At this point in time, only Utal and Orim were left alive amongst the Ziolians that the dogs had bitten but as of yet, not a single Akafan had broken out with rashes.

 

 

Hossal had barely slept over those two days. His fatigue was so clear that it could be seen from a fair distance.

“…Master Hossal.” Mana timidly said to Hossal, who was eating his breakfast while standing during a short moment of respite. “Would you please drink this?”

Looking at the teacup being held out to him, Hossal lifted an eyebrow. “What’s this?”

“It’s a tea brewed with six types of herbs. It’s a natural remedy that works well against overwork. Master, you might already know of this remedy, but if not, then please try it.” His face was a little pink from embarrassment as he said this. “The last few days you allowed me to witness many new methods of treatment. This is my thanks for all that.”

Hossal lifted the teacup with his eyebrows furrowed, and took in the aroma of the slightly warm tea.

“…I’ve never smelled anything like this before.” Hossal drained the tea in one breath, and then grimaced.

“Was it bitter?”

“No,” Hossal shook his head. “It was far easier to drink than I had expected.”

As soon as he heard that, Mana’s expression relaxed in relief.

“I’m glad to hear that. I’m sure it will work in that case. After all, how easily you are able to drink it reflects how accepting your body is of it.”

Hossal thanked him and returned to the treatment again, but as darkness descended outside, he suddenly noticed that his body felt strangely warm. He was still tired, but it didn’t feel like his body was weighed down with lead anymore. When he informed Mana of that during dinner and thanked him once more, Mana’s face betrayed his genuine happiness.

“That is wonderful. The Pure Spirit faith’s healing art has the best techniques for creating tonics to help humans live healthily. If it could alleviate even a bit of your fatigue, I am more than happy.”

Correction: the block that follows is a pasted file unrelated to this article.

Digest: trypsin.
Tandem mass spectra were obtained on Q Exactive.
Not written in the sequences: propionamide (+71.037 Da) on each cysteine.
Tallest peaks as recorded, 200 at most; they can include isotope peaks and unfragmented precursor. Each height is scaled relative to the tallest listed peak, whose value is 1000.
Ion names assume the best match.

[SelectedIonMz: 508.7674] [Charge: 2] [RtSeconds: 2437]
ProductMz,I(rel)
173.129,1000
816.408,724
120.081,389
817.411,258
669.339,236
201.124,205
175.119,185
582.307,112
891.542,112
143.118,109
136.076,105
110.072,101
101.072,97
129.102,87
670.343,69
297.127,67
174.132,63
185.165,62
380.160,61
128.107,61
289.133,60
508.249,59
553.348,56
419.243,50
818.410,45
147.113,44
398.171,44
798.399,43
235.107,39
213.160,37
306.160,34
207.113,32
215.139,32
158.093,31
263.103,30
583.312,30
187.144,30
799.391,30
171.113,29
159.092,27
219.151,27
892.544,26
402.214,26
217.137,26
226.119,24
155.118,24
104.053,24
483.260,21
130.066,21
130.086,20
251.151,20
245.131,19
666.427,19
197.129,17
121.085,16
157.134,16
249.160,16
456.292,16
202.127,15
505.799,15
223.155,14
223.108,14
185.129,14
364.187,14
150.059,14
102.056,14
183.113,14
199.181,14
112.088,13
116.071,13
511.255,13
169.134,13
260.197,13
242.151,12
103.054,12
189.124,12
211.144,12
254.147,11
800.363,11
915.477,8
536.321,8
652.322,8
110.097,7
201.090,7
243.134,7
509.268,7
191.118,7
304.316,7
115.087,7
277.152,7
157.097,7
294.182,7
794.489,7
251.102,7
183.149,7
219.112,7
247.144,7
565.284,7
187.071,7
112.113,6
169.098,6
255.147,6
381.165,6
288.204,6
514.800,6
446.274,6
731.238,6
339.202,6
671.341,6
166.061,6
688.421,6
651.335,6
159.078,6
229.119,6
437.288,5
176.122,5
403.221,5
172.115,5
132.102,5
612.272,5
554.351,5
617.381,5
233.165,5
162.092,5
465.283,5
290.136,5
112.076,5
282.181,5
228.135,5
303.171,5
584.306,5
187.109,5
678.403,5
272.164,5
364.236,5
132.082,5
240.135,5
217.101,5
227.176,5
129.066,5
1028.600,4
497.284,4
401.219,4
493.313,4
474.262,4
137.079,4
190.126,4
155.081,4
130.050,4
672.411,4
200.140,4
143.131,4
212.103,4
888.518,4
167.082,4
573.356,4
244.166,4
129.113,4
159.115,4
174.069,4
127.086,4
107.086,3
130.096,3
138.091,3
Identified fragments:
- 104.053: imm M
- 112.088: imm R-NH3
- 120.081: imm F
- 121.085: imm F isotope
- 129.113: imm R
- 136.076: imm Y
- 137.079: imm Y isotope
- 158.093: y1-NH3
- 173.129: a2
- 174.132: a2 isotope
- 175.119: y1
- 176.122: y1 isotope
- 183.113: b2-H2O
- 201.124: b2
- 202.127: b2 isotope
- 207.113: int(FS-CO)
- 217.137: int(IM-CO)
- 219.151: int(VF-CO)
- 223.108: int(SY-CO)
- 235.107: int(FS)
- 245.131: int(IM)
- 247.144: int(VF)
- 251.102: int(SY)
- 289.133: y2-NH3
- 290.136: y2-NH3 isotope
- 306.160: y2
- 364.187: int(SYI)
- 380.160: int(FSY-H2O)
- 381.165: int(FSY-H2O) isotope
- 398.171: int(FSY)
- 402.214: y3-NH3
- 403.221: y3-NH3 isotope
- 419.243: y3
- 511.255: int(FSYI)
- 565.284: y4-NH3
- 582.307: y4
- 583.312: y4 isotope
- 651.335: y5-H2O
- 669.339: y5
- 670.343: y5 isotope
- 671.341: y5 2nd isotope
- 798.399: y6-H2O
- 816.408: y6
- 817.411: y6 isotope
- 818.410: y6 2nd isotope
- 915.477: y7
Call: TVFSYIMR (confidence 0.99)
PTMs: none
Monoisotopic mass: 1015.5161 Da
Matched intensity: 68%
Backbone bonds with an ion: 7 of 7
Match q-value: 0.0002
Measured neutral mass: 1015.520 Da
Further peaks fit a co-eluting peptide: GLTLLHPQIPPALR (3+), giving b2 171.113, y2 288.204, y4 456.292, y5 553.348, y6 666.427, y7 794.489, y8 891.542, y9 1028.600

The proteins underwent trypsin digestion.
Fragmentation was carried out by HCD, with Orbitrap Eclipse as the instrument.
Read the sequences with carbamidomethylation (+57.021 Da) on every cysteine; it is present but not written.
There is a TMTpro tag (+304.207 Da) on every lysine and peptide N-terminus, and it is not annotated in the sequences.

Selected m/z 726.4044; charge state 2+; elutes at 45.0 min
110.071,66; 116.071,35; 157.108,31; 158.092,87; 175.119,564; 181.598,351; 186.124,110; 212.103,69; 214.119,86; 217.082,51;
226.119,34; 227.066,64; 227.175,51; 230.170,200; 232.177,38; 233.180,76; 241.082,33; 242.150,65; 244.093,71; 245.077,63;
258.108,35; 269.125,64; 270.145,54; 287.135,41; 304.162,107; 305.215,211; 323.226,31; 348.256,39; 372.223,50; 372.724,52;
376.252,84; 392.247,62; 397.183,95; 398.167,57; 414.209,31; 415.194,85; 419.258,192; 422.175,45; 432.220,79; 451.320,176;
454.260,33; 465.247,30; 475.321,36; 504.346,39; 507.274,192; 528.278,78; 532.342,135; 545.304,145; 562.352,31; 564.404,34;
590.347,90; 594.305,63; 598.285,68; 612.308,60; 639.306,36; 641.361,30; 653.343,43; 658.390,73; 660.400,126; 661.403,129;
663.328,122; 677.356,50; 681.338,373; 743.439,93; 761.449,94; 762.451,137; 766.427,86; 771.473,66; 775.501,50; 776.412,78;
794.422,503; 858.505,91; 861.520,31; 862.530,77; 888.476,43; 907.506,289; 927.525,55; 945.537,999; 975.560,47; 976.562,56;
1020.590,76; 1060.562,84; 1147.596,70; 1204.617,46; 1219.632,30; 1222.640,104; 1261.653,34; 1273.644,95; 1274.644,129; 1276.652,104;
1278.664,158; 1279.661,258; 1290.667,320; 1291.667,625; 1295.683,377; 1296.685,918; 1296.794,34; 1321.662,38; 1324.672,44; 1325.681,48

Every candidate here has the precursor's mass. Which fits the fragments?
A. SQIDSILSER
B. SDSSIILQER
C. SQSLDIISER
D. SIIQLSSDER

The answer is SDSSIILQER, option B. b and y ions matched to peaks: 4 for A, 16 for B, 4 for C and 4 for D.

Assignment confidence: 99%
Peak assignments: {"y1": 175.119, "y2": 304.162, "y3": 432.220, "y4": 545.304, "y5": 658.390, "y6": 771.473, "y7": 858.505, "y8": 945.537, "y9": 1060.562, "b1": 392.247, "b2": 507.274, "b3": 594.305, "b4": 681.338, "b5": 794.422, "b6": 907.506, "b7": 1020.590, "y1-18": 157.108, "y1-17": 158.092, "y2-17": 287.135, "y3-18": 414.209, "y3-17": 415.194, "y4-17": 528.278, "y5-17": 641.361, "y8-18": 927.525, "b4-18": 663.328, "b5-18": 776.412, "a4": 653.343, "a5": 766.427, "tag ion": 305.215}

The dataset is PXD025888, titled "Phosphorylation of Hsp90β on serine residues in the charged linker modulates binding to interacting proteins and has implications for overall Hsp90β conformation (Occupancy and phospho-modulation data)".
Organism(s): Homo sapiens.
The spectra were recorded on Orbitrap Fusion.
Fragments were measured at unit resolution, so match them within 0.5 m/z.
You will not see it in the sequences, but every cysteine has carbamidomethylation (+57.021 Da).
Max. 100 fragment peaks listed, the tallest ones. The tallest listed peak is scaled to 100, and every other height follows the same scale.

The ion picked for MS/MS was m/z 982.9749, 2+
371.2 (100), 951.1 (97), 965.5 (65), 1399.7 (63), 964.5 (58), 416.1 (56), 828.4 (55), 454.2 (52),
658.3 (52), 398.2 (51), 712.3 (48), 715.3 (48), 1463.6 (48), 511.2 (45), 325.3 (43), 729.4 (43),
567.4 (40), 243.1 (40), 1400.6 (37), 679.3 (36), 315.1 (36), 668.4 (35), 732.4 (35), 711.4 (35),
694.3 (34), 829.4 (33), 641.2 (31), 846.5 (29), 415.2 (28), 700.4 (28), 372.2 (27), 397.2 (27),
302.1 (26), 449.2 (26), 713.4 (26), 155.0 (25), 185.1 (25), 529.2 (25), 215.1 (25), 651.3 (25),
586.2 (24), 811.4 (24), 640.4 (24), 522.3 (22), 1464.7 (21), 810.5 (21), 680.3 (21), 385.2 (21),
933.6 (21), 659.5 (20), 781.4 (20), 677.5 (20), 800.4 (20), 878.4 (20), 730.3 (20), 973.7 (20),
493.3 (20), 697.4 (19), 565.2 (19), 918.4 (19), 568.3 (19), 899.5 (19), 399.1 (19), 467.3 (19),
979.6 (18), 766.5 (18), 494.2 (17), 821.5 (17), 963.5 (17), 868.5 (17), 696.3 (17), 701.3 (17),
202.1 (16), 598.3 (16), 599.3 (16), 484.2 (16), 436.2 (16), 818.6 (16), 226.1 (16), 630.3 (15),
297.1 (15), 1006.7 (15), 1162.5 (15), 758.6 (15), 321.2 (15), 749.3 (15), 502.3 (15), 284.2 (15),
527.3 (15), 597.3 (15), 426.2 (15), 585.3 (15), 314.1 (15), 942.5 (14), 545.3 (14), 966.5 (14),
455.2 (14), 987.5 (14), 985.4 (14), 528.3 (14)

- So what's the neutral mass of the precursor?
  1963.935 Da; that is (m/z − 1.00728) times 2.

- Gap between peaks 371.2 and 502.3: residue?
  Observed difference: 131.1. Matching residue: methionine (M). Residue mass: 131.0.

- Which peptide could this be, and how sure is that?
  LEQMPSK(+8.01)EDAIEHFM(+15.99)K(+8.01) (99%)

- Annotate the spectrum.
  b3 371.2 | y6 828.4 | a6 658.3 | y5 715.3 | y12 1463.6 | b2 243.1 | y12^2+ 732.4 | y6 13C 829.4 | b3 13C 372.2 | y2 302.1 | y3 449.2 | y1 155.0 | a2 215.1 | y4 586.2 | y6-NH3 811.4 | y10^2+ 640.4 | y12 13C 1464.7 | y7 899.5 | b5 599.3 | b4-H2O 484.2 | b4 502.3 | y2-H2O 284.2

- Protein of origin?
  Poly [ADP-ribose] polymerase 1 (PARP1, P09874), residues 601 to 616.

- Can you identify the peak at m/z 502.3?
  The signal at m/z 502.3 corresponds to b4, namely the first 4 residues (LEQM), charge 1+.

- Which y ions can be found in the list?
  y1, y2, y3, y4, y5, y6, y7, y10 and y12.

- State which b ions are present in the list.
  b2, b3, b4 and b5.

Hossal seriously regarded Mana, then glanced at Miral, before turning his eyes back on Mana.

“…I see.” Some kind of deep emotion filled his voice. “Our medical arts differ in many things, but…I believe there are some things that we both wish for. Though that’s only natural.” And then he suddenly smiled, “If you don’t mind, would you teach me the prescription of that medicinal tea? I’d like to let Miral drink it as well.”

Mana nodded cheerfully.

“That goes without saying. I will write down the prescription and give it to you. Lady Miral is a woman, and from what we’ve seen, a woman’s body requires a different concoction. I shall immediately brew and offer her some.”

Seeing Miral smile and thank him from the bottom of her heart, Mana cast his eyes down with his cheeks flushed.

 

 

Watching that exchange from a corner of the room, Makokan barely managed to suppress the smile that was threatening to break out by clenching down his lips.

Clerical healers of the Pure Spirit faith don’t take wives, do they? Well, even without that, this young man seems to still be quite pure-hearted. He looks happy about being addressed by Miral, and even though he seems to be having some difficulty articulating himself, he still answers her.

For the first time in a while Makokan felt a heartwarming sensation fill his body while watching Mana.

 

 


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  1. Pingback: Shika no Ou – Volume 1 – Chapter 4 – Part 5: Outbreak